Forecasting your future performance

October 13, 2017

Like weather forecasting, forecasting in our optometric practices has also come a long way. Today’s software programs have every imaginable piece of data about our practices. But unfortunately, most of us don’t know how to use the data. The problem is there is so much data and information, it is hard to know what to pay attention to.

Years ago, my dad taught me this little weather forecasting poem:

Red sky at night, sailor's delight

Red sky at morning, sailor’s warning

According to that poem, a beautiful red sky can predict the weather based on whether you are seeing it at sunrise or sunset. This rule of thumb dates back over 2,000 years. Does it work? I don’t know. I recall that poem every time I see a red sky, but I always forget about the sky by the time I can test it out.

Previously from Dr. Rothschild: Patient needs should supersede insurance demands

Weather forecasting has come a long way. Early forecasters predicted weather based on cloud patterns and changes in temperature, humidity, and barometric pressure. Then came radar and live satellite images and constant computer models and soon we couldn’t get enough information about the weather. Now that we all have the weather on our phone, who even watches the news?

Like weather forecasting, forecasting in our optometric practices has also come a long way. Today’s software programs have every imaginable piece of data about our practices. But unfortunately, most of us don’t know how to use the data. The problem is there is so much data and information, it is hard to know what to pay attention to.

Forecasting and benchmarks

Most business consultants establish a set of benchmarks to measure and monitor how things are going with the practice. The best set of benchmarks looks into the future to pick up on problems before they occur.

What to measure

It is important to maintain a good strategy on collecting and evaluating data from your practice. There is a balance of how much to measure, and there is no set of data points that is perfect for every practice.

 

If you don’t look at any data, you will eventually run into trouble. If you look at too much data, then you aren’t really looking at any data.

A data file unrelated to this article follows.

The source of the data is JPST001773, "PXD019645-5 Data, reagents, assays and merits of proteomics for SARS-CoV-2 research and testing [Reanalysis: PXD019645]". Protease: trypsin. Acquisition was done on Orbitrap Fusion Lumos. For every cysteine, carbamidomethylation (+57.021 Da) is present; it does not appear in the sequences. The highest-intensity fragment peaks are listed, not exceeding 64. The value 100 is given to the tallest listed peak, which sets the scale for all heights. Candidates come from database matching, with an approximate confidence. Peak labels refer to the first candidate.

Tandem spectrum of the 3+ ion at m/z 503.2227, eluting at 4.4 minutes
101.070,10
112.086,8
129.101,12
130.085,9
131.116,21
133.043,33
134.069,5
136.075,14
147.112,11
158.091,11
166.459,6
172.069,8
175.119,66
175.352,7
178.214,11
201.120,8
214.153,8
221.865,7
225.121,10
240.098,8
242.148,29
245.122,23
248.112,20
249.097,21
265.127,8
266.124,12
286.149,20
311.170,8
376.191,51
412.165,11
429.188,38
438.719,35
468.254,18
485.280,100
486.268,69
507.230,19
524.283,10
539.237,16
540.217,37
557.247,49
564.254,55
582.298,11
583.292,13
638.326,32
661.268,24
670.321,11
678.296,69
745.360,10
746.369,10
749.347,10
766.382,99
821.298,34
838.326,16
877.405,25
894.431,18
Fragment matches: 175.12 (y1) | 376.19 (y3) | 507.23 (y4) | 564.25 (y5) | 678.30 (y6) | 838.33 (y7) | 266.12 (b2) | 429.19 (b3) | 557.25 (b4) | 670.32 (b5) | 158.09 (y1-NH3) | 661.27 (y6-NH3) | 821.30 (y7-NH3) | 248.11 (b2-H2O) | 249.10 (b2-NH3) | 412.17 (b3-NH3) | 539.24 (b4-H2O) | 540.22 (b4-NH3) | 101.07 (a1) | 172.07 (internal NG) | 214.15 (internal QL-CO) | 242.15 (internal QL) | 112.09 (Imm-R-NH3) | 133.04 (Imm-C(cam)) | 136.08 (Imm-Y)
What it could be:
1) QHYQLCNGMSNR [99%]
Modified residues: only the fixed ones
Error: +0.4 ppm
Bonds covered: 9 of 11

I have come up with over 100 benchmarks to monitor within a practice; however, only two are for every single practice:

• Number of exams

• Income per exam

For the rest of the benchmarks, some need to be monitored constantly in some practices and occasionally in others. However, figuring it all out can be a daunting task.

Follow these steps to set up a benchmarking system:

• List all the distinct areas of your practice that generate significant income. Some examples include: Clinic, medical testing, surgical comanagement, contact lenses, optical, lab, vision therapy, and administrative (insurance).

Related: How to prevent no-shows in your practice

• Identify one or two key indicators in each of those areas to measure their effectiveness. Find a quick, easy way to routinely measure those benchmarks. Most of ours come from a report, but some involve a stopwatch. I think it is a good idea to get information from a variety of sources.

• Track your data. Identify and analyze patterns or trends that occurred leading up to problems.

• Create a system to look at the data, follow the trends, and react accordingly. The report system is the most common failure point. If you look at the data when you think about it, then you look at it only when it is too late.  I usually recommend reporting on two to four benchmarks at weekly staff meetings.

Looking at historical data may be my least favorite part of owning a practice, but I do know how easy it is to get off course. Most of us like looking forward so much more than looking back, but in doing this you are better able to monitor progress within in your practice. 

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